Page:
Let’s ask ourselves, are we talking about responsible or ethical sourcing? Environmentally, economically or socially sustainable sourcing? Whose perspective comes first when new suppliers are onboarded or old favorites are dropped? Are purchasing policies designed to cater to consumers or support suppliers?
Sustainable often describes organic, grass-fed, cage-free or any one or combination of a whole host of “practices” that go into the production of a certain food product. Responsible is a more subjective approach, sometimes attributed to consumer level purchase, but can also be corporate, which includes the level of thought given to the decision to purchase one product over another. Ethical almost always refers to behaviors or treatment of either humans involved in production, avoiding unfair trading practices or slavery of animals in reference to confinement or slaughter conditions.
Do these attributes help or hinder the producers and buyers involved, and in what ways? In every agricultural operation, there is a balance of people/planet/profit, but it may not match up with what’s on the buyers’ list. When any one player in the food supply chain is blindly focused on one outcome, the others will suffer. For example, a producer that only thinks of environmental issues may produce a product no one can afford. Another producer thinking only of providing their healthy, fresh products free of cost for the good of society may not last long as a business. The third, focused only on their pocketbook, may overlook human rights or food safety, therefore suffering devastating consequences. Similarly, when buyers focus in just one direction, other options, maybe even cheaper and more sustainable ones, go unnoticed.
In the pursuit of sourcing food products that “do no harm,” surplus, or agricultural production that has been overlooked, are those products often produced in overabundance. Because surplus production has already used up irreplaceable environmental and economic resources, it can benefit society without starting from scratch. But, even an emphasis on surplus products is not without fault, depending on where in the food supply chain the impact lands.
Coming down to ground level, if food buyers were to shift their focus to seek out surplus food, many things could happen.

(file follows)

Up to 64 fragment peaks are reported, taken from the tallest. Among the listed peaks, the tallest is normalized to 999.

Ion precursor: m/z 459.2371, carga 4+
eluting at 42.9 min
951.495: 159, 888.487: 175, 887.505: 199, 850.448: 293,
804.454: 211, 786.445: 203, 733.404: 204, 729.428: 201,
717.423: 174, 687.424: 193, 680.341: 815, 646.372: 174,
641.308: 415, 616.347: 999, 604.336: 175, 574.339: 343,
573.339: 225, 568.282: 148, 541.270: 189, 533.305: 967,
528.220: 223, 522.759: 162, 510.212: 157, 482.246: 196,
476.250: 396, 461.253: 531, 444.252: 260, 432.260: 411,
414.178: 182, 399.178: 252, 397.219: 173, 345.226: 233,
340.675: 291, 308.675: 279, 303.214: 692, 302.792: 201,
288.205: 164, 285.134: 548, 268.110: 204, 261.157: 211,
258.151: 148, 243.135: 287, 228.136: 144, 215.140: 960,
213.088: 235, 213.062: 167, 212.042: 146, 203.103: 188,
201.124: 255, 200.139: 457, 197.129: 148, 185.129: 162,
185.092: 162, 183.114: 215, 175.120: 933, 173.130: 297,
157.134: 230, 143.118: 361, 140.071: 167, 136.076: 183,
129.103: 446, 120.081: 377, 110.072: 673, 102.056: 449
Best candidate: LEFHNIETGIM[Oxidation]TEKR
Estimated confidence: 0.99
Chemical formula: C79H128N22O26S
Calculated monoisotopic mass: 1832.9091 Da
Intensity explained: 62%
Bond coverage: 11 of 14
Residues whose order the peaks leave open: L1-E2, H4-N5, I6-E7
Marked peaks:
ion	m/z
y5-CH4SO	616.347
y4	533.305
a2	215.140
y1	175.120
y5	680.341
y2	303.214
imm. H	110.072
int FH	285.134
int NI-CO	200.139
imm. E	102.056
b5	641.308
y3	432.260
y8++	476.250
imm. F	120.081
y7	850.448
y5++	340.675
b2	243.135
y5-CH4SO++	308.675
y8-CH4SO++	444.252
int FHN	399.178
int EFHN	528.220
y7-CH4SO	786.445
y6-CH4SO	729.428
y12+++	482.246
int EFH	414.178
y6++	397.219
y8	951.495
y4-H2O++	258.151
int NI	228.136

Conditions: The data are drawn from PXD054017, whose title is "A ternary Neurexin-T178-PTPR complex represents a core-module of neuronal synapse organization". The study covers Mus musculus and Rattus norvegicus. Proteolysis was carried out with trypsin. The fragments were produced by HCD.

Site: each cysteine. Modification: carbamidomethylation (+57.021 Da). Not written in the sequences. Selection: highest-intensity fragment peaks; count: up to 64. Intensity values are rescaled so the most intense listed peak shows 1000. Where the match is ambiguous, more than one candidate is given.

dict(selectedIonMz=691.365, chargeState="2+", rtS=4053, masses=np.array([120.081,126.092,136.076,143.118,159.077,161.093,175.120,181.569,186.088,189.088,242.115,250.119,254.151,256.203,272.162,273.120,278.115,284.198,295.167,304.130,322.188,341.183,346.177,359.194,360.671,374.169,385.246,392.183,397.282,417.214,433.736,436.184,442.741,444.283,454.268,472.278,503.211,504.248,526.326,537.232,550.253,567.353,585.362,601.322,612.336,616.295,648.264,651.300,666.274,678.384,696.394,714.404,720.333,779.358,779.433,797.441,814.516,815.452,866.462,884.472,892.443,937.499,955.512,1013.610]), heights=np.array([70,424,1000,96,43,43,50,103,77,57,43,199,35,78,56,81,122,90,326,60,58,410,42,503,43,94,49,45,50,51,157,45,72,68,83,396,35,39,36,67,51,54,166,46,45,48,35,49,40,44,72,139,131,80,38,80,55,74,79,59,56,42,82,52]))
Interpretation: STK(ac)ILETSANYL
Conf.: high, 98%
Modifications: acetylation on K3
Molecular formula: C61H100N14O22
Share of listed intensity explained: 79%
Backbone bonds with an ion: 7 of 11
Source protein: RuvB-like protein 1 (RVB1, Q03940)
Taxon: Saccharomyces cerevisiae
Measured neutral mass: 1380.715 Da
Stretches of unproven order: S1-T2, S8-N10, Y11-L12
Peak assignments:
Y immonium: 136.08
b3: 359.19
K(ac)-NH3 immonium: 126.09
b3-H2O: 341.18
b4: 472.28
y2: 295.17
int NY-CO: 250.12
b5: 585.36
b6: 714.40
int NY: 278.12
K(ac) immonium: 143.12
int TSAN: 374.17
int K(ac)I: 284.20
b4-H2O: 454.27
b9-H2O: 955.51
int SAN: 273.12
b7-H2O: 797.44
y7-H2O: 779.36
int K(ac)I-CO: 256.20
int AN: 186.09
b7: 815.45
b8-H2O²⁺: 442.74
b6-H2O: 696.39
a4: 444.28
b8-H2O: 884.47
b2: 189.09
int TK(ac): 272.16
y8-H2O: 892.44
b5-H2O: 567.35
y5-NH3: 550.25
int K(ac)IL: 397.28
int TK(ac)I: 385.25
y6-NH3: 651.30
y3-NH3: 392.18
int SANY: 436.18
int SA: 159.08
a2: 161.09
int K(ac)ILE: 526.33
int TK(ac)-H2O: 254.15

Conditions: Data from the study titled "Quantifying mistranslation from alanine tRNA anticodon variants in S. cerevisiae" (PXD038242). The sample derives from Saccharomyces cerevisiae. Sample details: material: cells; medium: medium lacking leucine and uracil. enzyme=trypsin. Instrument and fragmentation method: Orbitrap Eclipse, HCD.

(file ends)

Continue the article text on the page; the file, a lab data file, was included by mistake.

To start with the good (or bad depending on who you are) news, buyers may be able to make their purchasing programs more sustainable by using products classified as surplus because the approach of harvesting everything produced uses high-impact resources more efficiently. However, the lower prices may shift their demand in this direction permanently. If growers are consistently asked for the “extras,” the “excess,” or the lowest quality, growers will not be able to sell the products they focus on producing in abundance -- their top-tier quality -- and may lose money.
The rest of the impacts of sourcing surplus, though, could be considered good news for procurement programs.
First, removing these products from their destination as waste promotes food systems circularity and reduces food loss and food waste. This outcome cannot be overstated as critical to the longevity of the planet. Reimagining the systems that now contribute to a linear take-make-waste approach will dramatically affect where we are in the future. Food waste that ends up in the landfill creates methane as it breaks down, which contributes to climate change. In fact, reducing food waste by 50% by the year 2030 is so important globally, that the goal has been incorporated into the sustainable development goals of several food producers, and has been committed to by the USDA, the FDA and the EPA.